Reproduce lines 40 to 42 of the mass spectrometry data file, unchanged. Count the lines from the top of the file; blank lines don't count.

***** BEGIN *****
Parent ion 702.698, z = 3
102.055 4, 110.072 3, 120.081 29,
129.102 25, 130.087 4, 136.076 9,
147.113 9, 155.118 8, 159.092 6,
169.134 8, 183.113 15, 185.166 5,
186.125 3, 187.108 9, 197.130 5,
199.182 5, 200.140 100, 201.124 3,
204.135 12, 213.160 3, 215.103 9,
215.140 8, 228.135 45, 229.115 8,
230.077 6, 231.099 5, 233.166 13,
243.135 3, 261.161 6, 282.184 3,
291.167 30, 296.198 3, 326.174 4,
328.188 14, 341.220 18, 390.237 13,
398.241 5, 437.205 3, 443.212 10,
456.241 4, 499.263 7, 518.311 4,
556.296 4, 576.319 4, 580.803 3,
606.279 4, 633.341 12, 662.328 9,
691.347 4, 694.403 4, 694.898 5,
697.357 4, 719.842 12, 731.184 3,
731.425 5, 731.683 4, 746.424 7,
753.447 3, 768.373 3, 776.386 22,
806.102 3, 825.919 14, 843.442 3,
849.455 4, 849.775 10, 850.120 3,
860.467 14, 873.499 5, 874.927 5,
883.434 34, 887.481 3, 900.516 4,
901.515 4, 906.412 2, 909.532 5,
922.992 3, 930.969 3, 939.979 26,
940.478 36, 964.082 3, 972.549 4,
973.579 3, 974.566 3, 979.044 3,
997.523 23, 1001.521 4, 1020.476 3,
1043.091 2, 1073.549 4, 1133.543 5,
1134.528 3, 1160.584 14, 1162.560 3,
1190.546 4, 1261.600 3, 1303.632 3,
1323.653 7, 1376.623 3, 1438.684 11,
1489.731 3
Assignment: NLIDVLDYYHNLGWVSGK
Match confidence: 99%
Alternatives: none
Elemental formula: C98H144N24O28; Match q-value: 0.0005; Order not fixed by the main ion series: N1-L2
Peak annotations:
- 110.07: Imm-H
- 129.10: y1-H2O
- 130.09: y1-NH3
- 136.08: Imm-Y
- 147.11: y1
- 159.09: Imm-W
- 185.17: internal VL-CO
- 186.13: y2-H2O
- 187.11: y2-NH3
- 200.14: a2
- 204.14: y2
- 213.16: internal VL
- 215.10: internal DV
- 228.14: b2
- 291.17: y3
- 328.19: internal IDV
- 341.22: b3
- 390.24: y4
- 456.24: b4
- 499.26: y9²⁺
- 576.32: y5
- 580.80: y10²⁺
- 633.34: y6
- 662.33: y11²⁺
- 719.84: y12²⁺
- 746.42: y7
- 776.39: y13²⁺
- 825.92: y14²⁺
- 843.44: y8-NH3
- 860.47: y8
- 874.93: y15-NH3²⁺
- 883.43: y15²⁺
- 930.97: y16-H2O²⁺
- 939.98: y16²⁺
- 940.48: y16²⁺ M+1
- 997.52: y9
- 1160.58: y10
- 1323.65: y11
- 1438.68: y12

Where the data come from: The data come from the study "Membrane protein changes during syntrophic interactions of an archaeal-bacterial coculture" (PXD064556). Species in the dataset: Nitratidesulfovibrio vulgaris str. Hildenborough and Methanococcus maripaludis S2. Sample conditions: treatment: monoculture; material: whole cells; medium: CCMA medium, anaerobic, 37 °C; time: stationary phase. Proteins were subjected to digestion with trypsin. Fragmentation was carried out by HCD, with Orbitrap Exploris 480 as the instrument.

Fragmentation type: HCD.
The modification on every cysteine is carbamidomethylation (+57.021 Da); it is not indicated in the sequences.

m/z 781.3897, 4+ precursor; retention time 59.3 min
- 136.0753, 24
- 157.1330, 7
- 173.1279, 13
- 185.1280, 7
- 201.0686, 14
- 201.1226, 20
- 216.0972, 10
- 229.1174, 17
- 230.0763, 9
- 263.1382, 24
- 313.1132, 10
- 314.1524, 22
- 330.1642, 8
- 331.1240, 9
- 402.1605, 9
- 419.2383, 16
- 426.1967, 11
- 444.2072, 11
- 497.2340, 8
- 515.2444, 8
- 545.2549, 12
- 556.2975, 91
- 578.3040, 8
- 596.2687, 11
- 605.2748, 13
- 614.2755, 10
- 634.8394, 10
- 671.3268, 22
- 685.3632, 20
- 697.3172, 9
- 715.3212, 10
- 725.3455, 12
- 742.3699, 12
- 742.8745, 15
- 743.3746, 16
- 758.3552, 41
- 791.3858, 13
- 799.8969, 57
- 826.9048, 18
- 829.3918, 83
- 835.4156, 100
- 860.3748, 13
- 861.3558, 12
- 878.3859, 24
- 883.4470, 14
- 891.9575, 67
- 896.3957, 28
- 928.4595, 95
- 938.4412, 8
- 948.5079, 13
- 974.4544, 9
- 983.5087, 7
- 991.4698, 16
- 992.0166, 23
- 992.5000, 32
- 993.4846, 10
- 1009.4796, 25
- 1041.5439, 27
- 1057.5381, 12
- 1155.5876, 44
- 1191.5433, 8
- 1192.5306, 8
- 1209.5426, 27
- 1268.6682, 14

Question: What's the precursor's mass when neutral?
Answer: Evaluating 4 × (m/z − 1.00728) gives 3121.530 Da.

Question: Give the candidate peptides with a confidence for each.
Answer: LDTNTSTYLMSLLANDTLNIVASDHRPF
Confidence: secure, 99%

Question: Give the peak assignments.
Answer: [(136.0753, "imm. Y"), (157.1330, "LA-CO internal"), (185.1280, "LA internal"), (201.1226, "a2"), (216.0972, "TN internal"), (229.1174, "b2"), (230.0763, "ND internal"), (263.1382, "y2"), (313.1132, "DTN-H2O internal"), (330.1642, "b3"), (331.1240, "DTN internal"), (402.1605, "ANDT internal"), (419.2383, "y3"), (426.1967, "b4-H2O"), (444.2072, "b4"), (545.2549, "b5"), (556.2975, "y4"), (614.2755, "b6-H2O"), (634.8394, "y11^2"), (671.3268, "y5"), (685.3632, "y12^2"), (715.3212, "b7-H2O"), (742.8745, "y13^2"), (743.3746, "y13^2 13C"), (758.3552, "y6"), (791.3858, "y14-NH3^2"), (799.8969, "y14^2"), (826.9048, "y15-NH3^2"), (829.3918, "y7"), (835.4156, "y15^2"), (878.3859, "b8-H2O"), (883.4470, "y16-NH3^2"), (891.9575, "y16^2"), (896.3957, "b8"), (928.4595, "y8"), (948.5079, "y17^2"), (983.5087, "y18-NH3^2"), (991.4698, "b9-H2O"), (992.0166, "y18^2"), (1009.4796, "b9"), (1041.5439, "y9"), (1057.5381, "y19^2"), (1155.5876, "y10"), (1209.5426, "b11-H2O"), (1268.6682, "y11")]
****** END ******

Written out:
Peak annotations:
- 110.07: Imm-H
- 129.10: y1-H2O